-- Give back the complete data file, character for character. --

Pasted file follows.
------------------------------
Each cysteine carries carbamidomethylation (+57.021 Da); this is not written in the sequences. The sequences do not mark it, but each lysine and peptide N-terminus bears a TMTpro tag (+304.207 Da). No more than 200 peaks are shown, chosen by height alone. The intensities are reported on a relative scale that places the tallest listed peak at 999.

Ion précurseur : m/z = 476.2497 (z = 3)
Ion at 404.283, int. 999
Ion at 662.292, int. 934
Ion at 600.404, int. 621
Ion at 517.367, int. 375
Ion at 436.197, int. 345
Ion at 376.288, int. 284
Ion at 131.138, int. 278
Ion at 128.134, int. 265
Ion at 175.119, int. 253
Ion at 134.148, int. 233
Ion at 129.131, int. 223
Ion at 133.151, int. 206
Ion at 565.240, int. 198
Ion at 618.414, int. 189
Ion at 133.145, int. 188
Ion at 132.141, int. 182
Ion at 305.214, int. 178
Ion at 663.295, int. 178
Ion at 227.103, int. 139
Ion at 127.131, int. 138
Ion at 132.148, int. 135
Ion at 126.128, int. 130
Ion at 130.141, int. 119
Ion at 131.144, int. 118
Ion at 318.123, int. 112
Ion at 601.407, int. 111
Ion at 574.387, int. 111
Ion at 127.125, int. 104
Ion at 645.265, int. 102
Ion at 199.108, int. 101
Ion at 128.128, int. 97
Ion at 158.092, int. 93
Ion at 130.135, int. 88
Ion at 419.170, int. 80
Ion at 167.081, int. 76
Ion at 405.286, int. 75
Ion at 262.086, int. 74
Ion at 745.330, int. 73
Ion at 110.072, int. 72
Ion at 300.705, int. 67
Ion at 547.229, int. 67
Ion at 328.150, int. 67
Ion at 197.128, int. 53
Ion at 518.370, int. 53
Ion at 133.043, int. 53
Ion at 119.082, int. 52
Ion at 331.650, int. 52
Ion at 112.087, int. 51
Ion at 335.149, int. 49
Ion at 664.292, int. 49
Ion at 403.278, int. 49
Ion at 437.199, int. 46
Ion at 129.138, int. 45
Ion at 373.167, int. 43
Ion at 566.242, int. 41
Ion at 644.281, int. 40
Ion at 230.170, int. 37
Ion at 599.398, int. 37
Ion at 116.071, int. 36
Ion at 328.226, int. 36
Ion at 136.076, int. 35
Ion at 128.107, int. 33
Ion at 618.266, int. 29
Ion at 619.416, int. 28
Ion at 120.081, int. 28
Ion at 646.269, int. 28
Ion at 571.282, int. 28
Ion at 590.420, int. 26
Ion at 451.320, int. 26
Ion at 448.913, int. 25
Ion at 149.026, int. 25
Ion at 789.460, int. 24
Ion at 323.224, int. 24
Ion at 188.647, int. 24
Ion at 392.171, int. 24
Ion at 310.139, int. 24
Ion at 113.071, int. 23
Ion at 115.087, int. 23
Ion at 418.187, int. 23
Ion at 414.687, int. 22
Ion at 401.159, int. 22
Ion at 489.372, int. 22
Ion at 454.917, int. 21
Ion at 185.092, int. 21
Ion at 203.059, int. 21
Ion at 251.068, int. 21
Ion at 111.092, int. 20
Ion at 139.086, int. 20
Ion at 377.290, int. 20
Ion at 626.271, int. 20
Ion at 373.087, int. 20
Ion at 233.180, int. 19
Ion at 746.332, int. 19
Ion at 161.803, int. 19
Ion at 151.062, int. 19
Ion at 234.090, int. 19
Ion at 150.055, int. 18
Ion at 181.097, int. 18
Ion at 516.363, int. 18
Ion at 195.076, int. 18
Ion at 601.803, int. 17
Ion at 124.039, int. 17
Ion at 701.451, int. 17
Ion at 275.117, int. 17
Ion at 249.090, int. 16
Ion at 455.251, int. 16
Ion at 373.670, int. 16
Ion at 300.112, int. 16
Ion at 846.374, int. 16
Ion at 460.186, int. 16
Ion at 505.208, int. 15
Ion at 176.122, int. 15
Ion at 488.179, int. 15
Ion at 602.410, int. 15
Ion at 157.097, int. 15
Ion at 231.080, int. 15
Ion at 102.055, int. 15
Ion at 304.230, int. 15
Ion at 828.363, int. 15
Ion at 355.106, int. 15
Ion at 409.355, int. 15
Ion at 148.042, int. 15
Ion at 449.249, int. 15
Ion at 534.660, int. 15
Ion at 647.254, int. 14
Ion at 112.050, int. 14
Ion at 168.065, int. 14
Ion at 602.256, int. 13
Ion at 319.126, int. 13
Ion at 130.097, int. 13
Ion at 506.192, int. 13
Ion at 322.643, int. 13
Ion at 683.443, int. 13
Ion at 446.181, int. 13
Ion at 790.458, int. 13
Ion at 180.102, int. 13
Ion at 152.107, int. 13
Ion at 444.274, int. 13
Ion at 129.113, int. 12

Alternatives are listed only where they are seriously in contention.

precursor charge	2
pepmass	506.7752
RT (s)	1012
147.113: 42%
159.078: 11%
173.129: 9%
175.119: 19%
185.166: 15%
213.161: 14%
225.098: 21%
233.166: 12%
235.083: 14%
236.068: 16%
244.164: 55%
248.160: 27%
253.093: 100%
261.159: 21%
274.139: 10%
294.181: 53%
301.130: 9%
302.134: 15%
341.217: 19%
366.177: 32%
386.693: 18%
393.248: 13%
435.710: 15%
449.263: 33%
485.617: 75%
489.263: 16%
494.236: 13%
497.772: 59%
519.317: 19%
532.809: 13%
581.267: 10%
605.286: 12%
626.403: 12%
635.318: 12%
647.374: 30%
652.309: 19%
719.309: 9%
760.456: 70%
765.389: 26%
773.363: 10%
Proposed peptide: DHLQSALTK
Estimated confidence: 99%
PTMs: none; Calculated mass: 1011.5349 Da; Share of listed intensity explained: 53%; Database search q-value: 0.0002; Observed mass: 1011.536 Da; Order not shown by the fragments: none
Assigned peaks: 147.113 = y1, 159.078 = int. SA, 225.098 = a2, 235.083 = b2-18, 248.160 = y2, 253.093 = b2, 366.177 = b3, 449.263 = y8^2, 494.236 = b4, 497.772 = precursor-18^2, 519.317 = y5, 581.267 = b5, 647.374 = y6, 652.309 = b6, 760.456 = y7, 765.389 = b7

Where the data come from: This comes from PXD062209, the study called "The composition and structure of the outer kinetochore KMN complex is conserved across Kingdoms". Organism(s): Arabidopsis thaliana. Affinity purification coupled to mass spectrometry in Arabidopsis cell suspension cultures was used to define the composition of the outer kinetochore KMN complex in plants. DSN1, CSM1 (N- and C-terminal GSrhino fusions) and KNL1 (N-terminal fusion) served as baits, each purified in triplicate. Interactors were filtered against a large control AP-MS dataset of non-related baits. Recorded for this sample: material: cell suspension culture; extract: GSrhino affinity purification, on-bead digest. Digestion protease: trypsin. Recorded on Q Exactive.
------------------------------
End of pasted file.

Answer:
Each cysteine carries carbamidomethylation (+57.021 Da); this is not written in the sequences. The sequences do not mark it, but each lysine and peptide N-terminus bears a TMTpro tag (+304.207 Da). No more than 200 peaks are shown, chosen by height alone. The intensities are reported on a relative scale that places the tallest listed peak at 999.

Ion précurseur : m/z = 476.2497 (z = 3)
Ion at 404.283, int. 999
Ion at 662.292, int. 934
Ion at 600.404, int. 621
Ion at 517.367, int. 375
Ion at 436.197, int. 345
Ion at 376.288, int. 284
Ion at 131.138, int. 278
Ion at 128.134, int. 265
Ion at 175.119, int. 253
Ion at 134.148, int. 233
Ion at 129.131, int. 223
Ion at 133.151, int. 206
Ion at 565.240, int. 198
Ion at 618.414, int. 189
Ion at 133.145, int. 188
Ion at 132.141, int. 182
Ion at 305.214, int. 178
Ion at 663.295, int. 178
Ion at 227.103, int. 139
Ion at 127.131, int. 138
Ion at 132.148, int. 135
Ion at 126.128, int. 130
Ion at 130.141, int. 119
Ion at 131.144, int. 118
Ion at 318.123, int. 112
Ion at 601.407, int. 111
Ion at 574.387, int. 111
Ion at 127.125, int. 104
Ion at 645.265, int. 102
Ion at 199.108, int. 101
Ion at 128.128, int. 97
Ion at 158.092, int. 93
Ion at 130.135, int. 88
Ion at 419.170, int. 80
Ion at 167.081, int. 76
Ion at 405.286, int. 75
Ion at 262.086, int. 74
Ion at 745.330, int. 73
Ion at 110.072, int. 72
Ion at 300.705, int. 67
Ion at 547.229, int. 67
Ion at 328.150, int. 67
Ion at 197.128, int. 53
Ion at 518.370, int. 53
Ion at 133.043, int. 53
Ion at 119.082, int. 52
Ion at 331.650, int. 52
Ion at 112.087, int. 51
Ion at 335.149, int. 49
Ion at 664.292, int. 49
Ion at 403.278, int. 49
Ion at 437.199, int. 46
Ion at 129.138, int. 45
Ion at 373.167, int. 43
Ion at 566.242, int. 41
Ion at 644.281, int. 40
Ion at 230.170, int. 37
Ion at 599.398, int. 37
Ion at 116.071, int. 36
Ion at 328.226, int. 36
Ion at 136.076, int. 35
Ion at 128.107, int. 33
Ion at 618.266, int. 29
Ion at 619.416, int. 28
Ion at 120.081, int. 28
Ion at 646.269, int. 28
Ion at 571.282, int. 28
Ion at 590.420, int. 26
Ion at 451.320, int. 26
Ion at 448.913, int. 25
Ion at 149.026, int. 25
Ion at 789.460, int. 24
Ion at 323.224, int. 24
Ion at 188.647, int. 24
Ion at 392.171, int. 24
Ion at 310.139, int. 24
Ion at 113.071, int. 23
Ion at 115.087, int. 23
Ion at 418.187, int. 23
Ion at 414.687, int. 22
Ion at 401.159, int. 22
Ion at 489.372, int. 22
Ion at 454.917, int. 21
Ion at 185.092, int. 21
Ion at 203.059, int. 21
Ion at 251.068, int. 21
Ion at 111.092, int. 20
Ion at 139.086, int. 20
Ion at 377.290, int. 20
Ion at 626.271, int. 20
Ion at 373.087, int. 20
Ion at 233.180, int. 19
Ion at 746.332, int. 19
Ion at 161.803, int. 19
Ion at 151.062, int. 19
Ion at 234.090, int. 19
Ion at 150.055, int. 18
Ion at 181.097, int. 18
Ion at 516.363, int. 18
Ion at 195.076, int. 18
Ion at 601.803, int. 17
Ion at 124.039, int. 17
Ion at 701.451, int. 17
Ion at 275.117, int. 17
Ion at 249.090, int. 16
Ion at 455.251, int. 16
Ion at 373.670, int. 16
Ion at 300.112, int. 16
Ion at 846.374, int. 16
Ion at 460.186, int. 16
Ion at 505.208, int. 15
Ion at 176.122, int. 15
Ion at 488.179, int. 15
Ion at 602.410, int. 15
Ion at 157.097, int. 15
Ion at 231.080, int. 15
Ion at 102.055, int. 15
Ion at 304.230, int. 15
Ion at 828.363, int. 15
Ion at 355.106, int. 15
Ion at 409.355, int. 15
Ion at 148.042, int. 15
Ion at 449.249, int. 15
Ion at 534.660, int. 15
Ion at 647.254, int. 14
Ion at 112.050, int. 14
Ion at 168.065, int. 14
Ion at 602.256, int. 13
Ion at 319.126, int. 13
Ion at 130.097, int. 13
Ion at 506.192, int. 13
Ion at 322.643, int. 13
Ion at 683.443, int. 13
Ion at 446.181, int. 13
Ion at 790.458, int. 13
Ion at 180.102, int. 13
Ion at 152.107, int. 13
Ion at 444.274, int. 13
Ion at 129.113, int. 12

Alternatives are listed only where they are seriously in contention.

precursor charge	2
pepmass	506.7752
RT (s)	1012
147.113: 42%
159.078: 11%
173.129: 9%
175.119: 19%
185.166: 15%
213.161: 14%
225.098: 21%
233.166: 12%
235.083: 14%
236.068: 16%
244.164: 55%
248.160: 27%
253.093: 100%
261.159: 21%
274.139: 10%
294.181: 53%
301.130: 9%
302.134: 15%
341.217: 19%
366.177: 32%
386.693: 18%
393.248: 13%
435.710: 15%
449.263: 33%
485.617: 75%
489.263: 16%
494.236: 13%
497.772: 59%
519.317: 19%
532.809: 13%
581.267: 10%
605.286: 12%
626.403: 12%
635.318: 12%
647.374: 30%
652.309: 19%
719.309: 9%
760.456: 70%
765.389: 26%
773.363: 10%
Proposed peptide: DHLQSALTK
Estimated confidence: 99%
PTMs: none; Calculated mass: 1011.5349 Da; Share of listed intensity explained: 53%; Database search q-value: 0.0002; Observed mass: 1011.536 Da; Order not shown by the fragments: none
Assigned peaks: 147.113 = y1, 159.078 = int. SA, 225.098 = a2, 235.083 = b2-18, 248.160 = y2, 253.093 = b2, 366.177 = b3, 449.263 = y8^2, 494.236 = b4, 497.772 = precursor-18^2, 519.317 = y5, 581.267 = b5, 647.374 = y6, 652.309 = b6, 760.456 = y7, 765.389 = b7

Where the data come from: This comes from PXD062209, the study called "The composition and structure of the outer kinetochore KMN complex is conserved across Kingdoms". Organism(s): Arabidopsis thaliana. Affinity purification coupled to mass spectrometry in Arabidopsis cell suspension cultures was used to define the composition of the outer kinetochore KMN complex in plants. DSN1, CSM1 (N- and C-terminal GSrhino fusions) and KNL1 (N-terminal fusion) served as baits, each purified in triplicate. Interactors were filtered against a large control AP-MS dataset of non-related baits. Recorded for this sample: material: cell suspension culture; extract: GSrhino affinity purification, on-bead digest. Digestion protease: trypsin. Recorded on Q Exactive.